Liberated Zones Within the Borders of Empire


Slaves of Palmares

In 1663 in the mountains of northeastern Brazil, black slaves fled to Palmares.  The governor general of Brazil sent expeditions to route the dissenters, to no avail.  The Portuguese sent twenty-three expeditions against Palmares and failed to crush them.  It is in Palmares that the many “petals” of language and custom become a “a single rose.”

Palmares remained dangerous memory, the place of resistance and new culture, black culture, the culture of the Quilombos, those escaped blacks who formed settlements in the mountains and jungles of Brazil.  The culture which they made was mix of many different languages, cultures, and national identities.

As a precursor to the slave revolts of the eighteenth and nineteenth centuries, Palmares symbolizes the formation of an autonomous “state” within empire.  Only one slave revolt, however, became a sovereign national power.  The Haitian revolution, led by Touissant l’Ouverture and Dessalines, embodied the struggle for freedom and rights epitomized in the French revolution.  But the Haitian revolution added a historical depth lacking in the French revolution. It was led by slaves. Such a fire threatened to spread.

The tragic counterrevolution which followed reduced the island to isolation, savage poverty, and rule by brutal dictators.  Yet the spirit of resistance rises from the ashes of history.   A new leader, devoted to the impoverished majority, has given the people hope.  On his presidential inauguration day Jean Betran Aristide invited the masses into the palace for a banquet.  President Aristide, a Catholic priest who the people called “our Liberator,” moved throughout the courtyard offering the Haitian poor an inaugural meal as a sign of his desire to serve the people.

Aristide’s uncompromising defense of the poor masses so angered the elites and military that he was captured and exiled in October 1991.  The generals soon learned that they country might be ungovernable.  Resistance remains clandestine, wily, and massive.  The people do not forget the revolutionary priest who believed in them, who believed that the poor of Haiti are its future.  So they wait as their ancestors waited for the tight moment.  They will fill the years with sabotage, defiance, underground organizations, secret cods, and memory.  They will remember Aristide as they remember l’Ouverture.  Poet Ntosake Shage calls on leaders’ l’Overture, Petion, and Dessalines to observe the suffering of the people:

can you satand it Dessalines?
can you stand it Petion\l’Ouverent?
can you stand these children
with the red eyes and Dacron brassieres for sale…..
will you come again\some of you
sweep through the alleys and the stink\come here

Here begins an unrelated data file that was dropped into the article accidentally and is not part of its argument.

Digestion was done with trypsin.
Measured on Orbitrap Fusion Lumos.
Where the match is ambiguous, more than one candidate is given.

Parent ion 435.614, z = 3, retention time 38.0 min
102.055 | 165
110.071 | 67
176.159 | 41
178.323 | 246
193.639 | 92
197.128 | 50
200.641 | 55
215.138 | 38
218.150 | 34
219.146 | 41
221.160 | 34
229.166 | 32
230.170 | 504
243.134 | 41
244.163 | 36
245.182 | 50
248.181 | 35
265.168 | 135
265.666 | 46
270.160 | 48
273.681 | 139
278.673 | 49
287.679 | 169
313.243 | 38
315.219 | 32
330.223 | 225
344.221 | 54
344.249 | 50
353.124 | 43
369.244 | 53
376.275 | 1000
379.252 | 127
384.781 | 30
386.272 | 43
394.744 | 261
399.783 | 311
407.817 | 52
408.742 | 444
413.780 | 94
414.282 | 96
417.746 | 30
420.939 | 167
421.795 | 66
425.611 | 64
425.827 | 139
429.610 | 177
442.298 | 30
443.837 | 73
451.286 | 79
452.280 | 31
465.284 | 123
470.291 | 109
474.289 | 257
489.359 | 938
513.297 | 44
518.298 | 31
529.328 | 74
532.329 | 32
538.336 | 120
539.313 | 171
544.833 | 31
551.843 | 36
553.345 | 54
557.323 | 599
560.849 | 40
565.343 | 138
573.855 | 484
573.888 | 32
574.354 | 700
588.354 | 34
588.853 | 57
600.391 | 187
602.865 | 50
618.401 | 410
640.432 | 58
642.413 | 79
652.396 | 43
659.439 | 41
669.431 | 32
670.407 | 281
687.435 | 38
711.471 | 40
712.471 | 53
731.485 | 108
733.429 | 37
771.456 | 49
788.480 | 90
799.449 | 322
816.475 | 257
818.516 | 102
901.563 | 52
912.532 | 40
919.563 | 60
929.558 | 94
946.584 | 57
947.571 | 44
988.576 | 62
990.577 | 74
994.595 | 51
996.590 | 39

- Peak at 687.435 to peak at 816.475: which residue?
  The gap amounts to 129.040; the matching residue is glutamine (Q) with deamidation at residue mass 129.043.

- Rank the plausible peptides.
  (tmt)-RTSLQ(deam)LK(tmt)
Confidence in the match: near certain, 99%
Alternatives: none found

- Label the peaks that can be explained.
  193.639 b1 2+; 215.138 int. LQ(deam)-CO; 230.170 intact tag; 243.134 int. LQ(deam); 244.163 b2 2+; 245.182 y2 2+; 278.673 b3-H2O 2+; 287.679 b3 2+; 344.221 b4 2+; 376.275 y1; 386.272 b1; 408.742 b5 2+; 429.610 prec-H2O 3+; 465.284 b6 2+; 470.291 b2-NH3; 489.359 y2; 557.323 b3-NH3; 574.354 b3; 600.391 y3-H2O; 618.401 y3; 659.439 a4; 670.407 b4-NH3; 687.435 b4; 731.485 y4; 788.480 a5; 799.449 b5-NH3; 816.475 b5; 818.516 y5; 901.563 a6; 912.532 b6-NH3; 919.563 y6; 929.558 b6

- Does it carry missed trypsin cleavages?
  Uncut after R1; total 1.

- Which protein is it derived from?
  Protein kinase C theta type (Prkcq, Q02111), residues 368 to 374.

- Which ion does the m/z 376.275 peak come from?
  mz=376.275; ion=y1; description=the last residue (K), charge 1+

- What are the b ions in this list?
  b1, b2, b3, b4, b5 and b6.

with yr visions
l’liberte l’egalite l’fraternite.
come visit among us that we might know
again/some hope.
-Ntosake Shange, “A Black Night in Haiti, Palais National, Port au Prince,” A Daughter’s Geography, 33-34


L’Ouverture, Petion, Dessalines can never, of course, return.  But the spirit of their resistance can.  It is the memory of that spirit that Shange calls upon.  This book has sought to remember the l’Ouverents’ of history.  But the book’s dedication is to those anonymous masses that make such liberators possible.  Those nameless peasant, slaves and workers are the spiritual and material forces that drive history.  Shange calls upon the spirit of Haitian revolutionaries to return.  But it is, and it was, the peoples’ spirit of resistance which will determine the struggle for justice, not an individual leader.  L’Ouverture cannot return.  Aristide can.  The people say he’ll come again.  They’ll see to it.


Additional sources:


They plucked our fruit, they cut our branches, they burned our trunk, but they could not kill our roots.

-Committee of United Campesinos, Guatemala


Let us summon the petals

of all the accents sometimes fratricide 

to a single rose called

Amerindian America, Afroamerica,

Creole America….

-Pedro Casaldaliga

Mass of the Quilombos

We are coming from the depths of the earth,
We are coming from the bosom of night,
Of the flesh under the lash we are made
We have come to remember.
We are coming from death out at sea,
We are coming from the packed holds of ships;
We are heirs of melancholy
We have come to weep….
We are coming from the old slave quarters,
We are coming from the new favelas;
We are the outcasts of the world
We have come to dance.
We are coming from the land of the 
We are coming to the beating of drums; 
We are the new Palmares
We have come to struggle.

-Pedro Casaldaliga, In Pursuit of the Kingdom, 67-68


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So That You May Not Forget

Dedicated to Miguel, a Baptist minister killed with three others in El Salvador on November 15, 1989.

You tried to rip out the roots of my life.
One time, ten times, a thousand times, a 
million times.
To erase me from the earth
so as not to leave traces of my existence.
But today I am more alive than when you 
killed me.
I give you back your death
so that you will always carry it like a 
that does not allow you to forget—
that the bread you raise to your mouth 
is the bread that was paid for with the 
sweat of our workers;
the coffee that delight you
you took from campesinos blood;
the latest fashion that you wear
you robbed from women who worked long
Because of your luxury, billions of my
brothers and sisters
were left without food, without sleep,
without rest, without schools.
When you sleep, may you draw in your
the faces to be disappeared
the pain of their children
the bodies you mutilated
and the tortures you designed.
I give you back your death.
Because today I am more alive than when 
you killed me.
-Salvadorean refugee, Secudino Ramirez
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